4. Update materials as needed. Set up a time for quarterly or annual review—depending on the kind of traffic you think your site or page will have. Out of date information—from your affiliation to your research interests—can undermine the purpose of having a digital presence. One way to avoid this is to design your presence so that materials appear fresh for as long as possible. Having a link to a .pdf copy of your most recent c.v. is easier to refresh than multiple pages on a site that each have some part of your c.v. pasted into the text box.

Blogging/media sharing

Blogging is an informal way to meet other scholars. Are you new to the field? Are you isolated from major research centers? Can’t make it to the annual conference this year in your field? Blogging could be treated like the digital version of conferencing. If you’re not planning to publish, posting your conference presentation—or a summary—on a blog can be an invitation to converse with others about your work. Blog posts are fresh opportunities to write about developing research interests, current debates in your field, intersections between academia and politics or other current affairs, or experimental teaching practices.

Of course, a blog is more like a personal journal unless it has readers. There is an art to finding readers. Have you publicized your posts on Twitter or an email listserv? Do colleagues in your home department know about it? Do you mention your blog in professional settings like workshops? Is the address on your business card? The blogosphere rewards those who post regularly.

You should personalize the format and amount of time you spend posting to match your goals. If writing blog posts regularly isn’t your cup of tea, but you have other material to share, you might consider using tumblr to post photos, quotes, audio, or video. It’s easy to link tumblr posts to your Twitter or Facebook page so that content is immediately pushed out to your followers. Another fun way to use tumblr or Twitter on a small scale is through regular posts documenting archival trips with text or visuals. Some of the most amusing history-related Twitter feeds are imaginative “impersonations” of historical persons or texts (from Chaucer to John Quincy Adams). Is there a diary, newspaper, or other source you’d like to tweet? If taking photos, pay attention to permissions from your archives or library.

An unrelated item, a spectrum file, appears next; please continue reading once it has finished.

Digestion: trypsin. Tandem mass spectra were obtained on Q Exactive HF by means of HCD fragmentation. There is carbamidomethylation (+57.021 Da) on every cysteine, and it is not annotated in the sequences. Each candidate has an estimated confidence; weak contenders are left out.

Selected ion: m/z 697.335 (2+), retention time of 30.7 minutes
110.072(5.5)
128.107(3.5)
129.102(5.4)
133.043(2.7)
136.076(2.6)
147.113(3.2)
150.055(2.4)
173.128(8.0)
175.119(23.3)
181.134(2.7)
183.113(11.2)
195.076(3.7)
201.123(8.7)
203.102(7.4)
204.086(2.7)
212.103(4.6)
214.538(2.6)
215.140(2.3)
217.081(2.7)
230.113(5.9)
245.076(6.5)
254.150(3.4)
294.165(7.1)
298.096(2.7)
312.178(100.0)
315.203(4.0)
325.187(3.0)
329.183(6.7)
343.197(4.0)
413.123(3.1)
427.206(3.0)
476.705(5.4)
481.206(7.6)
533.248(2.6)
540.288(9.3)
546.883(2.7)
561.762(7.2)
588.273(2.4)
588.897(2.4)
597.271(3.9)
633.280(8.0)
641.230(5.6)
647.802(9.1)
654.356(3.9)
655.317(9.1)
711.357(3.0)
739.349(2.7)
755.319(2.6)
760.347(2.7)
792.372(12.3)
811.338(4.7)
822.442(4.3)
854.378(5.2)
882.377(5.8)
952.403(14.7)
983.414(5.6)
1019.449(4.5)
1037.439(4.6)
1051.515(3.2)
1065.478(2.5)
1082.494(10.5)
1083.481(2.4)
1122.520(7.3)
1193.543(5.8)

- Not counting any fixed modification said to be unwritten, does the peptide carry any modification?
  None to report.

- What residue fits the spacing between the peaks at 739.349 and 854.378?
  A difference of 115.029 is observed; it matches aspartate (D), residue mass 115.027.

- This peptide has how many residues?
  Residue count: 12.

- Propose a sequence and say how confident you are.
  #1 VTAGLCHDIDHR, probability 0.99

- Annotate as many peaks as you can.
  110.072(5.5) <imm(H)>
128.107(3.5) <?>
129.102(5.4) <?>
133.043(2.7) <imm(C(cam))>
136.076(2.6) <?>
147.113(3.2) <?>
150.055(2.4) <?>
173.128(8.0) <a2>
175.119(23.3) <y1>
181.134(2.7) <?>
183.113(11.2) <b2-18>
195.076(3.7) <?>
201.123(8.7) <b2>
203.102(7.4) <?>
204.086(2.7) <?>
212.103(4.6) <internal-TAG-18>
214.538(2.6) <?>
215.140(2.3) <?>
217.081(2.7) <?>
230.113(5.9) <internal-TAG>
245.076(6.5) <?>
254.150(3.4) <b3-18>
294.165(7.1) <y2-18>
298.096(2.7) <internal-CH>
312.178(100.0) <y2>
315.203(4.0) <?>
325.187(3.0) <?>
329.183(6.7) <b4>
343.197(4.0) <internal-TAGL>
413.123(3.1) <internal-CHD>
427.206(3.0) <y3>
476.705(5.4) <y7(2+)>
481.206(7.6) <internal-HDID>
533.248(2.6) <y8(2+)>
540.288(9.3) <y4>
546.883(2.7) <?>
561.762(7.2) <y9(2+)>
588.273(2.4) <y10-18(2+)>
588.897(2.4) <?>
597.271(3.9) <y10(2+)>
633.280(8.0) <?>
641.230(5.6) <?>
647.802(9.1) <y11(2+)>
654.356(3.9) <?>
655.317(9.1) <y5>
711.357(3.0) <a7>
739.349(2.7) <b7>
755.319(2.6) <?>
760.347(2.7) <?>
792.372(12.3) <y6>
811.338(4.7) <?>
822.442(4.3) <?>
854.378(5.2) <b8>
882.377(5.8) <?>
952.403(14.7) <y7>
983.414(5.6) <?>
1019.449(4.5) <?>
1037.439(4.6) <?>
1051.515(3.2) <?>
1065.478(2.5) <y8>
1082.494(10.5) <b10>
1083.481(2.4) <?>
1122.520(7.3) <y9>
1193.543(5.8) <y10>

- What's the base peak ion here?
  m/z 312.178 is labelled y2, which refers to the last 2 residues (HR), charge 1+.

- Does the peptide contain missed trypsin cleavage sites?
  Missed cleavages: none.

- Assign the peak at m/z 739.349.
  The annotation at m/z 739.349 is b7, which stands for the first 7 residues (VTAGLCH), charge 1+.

Finally, two other options may appeal to those who want to ease into the role of a blogger. Writing guest posts and contributing to a group blog are manageable ways to join scholarly conversations online. Many blogs on the The Chronicle of Higher Education (like ProfHacker) have several contributors. No one author bears the burden of daily or weekly posts, and readers benefit from the variety of different perspectives. The Junto is a successful group blog for early Americanists as are the US Intellectual History blog and Frog in a Well (East Asian history).

Using social media professionally

Scholarly ideas are not only expressed in journal articles or monographs. Social media offer you a new kind of communication environment, where form and style depart from the norms established in the academic publishing world. On Twitter in particular, scholars are finding new ways to write collaboratively, discuss teaching, and answer queries. The #Graftonline group is collectively committed to a daily writing practice, while #twitterstorians share calls for papers, grant announcements, and weird photos from the archives. Joining and contributing to discussions on Twitter or elsewhere is an unparalleled chance to maintain relationships with international colleagues and meet newcomers. Live tweeting at conferences creates a record of panel papers and discussions that is rarely preserved by other means.

Keep in mind that decent academic manners are not to be forgotten in the digital world. Courtesy should not be checked at the door. Ryan Cordell has posted some good guidelines for conference tweeting. We owe it to each other to act as if we are always speaking face-to-face. Rather than simply using social media as a tool for criticism, how can we use it creatively and productively?

Professional communities online

Establishing a landing page and joining other scholars in conversation using the tools above are great first steps in crafting your digital presence. I want to wrap up with one further set of online platforms that will extend your professional networks beyond known colleagues.